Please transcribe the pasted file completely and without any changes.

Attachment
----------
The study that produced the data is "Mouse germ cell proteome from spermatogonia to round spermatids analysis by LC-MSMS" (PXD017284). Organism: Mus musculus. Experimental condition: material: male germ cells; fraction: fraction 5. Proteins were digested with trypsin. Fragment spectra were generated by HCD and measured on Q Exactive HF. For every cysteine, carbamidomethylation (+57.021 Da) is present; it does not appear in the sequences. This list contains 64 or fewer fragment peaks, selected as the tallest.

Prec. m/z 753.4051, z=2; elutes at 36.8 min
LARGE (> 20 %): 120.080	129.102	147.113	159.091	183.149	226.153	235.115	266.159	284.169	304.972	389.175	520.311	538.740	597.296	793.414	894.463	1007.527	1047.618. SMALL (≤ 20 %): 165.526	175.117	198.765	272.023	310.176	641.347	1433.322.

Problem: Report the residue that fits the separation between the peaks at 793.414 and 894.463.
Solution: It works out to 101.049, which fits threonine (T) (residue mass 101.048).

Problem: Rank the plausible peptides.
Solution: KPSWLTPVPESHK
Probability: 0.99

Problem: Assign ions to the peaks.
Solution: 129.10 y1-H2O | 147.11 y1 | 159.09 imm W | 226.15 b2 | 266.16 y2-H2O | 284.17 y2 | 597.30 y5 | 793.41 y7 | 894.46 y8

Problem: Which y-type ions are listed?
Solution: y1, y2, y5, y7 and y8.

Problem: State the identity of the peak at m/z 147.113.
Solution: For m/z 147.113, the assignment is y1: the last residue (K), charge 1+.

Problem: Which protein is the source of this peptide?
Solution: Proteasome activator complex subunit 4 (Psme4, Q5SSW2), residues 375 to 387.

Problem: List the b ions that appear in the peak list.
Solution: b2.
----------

The study that produced the data is "Mouse germ cell proteome from spermatogonia to round spermatids analysis by LC-MSMS" (PXD017284). Organism: Mus musculus. Experimental condition: material: male germ cells; fraction: fraction 5. Proteins were digested with trypsin. Fragment spectra were generated by HCD and measured on Q Exactive HF. For every cysteine, carbamidomethylation (+57.021 Da) is present; it does not appear in the sequences. This list contains 64 or fewer fragment peaks, selected as the tallest.

Prec. m/z 753.4051, z=2; elutes at 36.8 min
LARGE (> 20 %): 120.080	129.102	147.113	159.091	183.149	226.153	235.115	266.159	284.169	304.972	389.175	520.311	538.740	597.296	793.414	894.463	1007.527	1047.618. SMALL (≤ 20 %): 165.526	175.117	198.765	272.023	310.176	641.347	1433.322.

Problem: Report the residue that fits the separation between the peaks at 793.414 and 894.463.
Solution: It works out to 101.049, which fits threonine (T) (residue mass 101.048).

Problem: Rank the plausible peptides.
Solution: KPSWLTPVPESHK
Probability: 0.99

Problem: Assign ions to the peaks.
Solution: 129.10 y1-H2O | 147.11 y1 | 159.09 imm W | 226.15 b2 | 266.16 y2-H2O | 284.17 y2 | 597.30 y5 | 793.41 y7 | 894.46 y8

Problem: Which y-type ions are listed?
Solution: y1, y2, y5, y7 and y8.

Problem: State the identity of the peak at m/z 147.113.
Solution: For m/z 147.113, the assignment is y1: the last residue (K), charge 1+.

Problem: Which protein is the source of this peptide?
Solution: Proteasome activator complex subunit 4 (Psme4, Q5SSW2), residues 375 to 387.

Problem: List the b ions that appear in the peak list.
Solution: b2.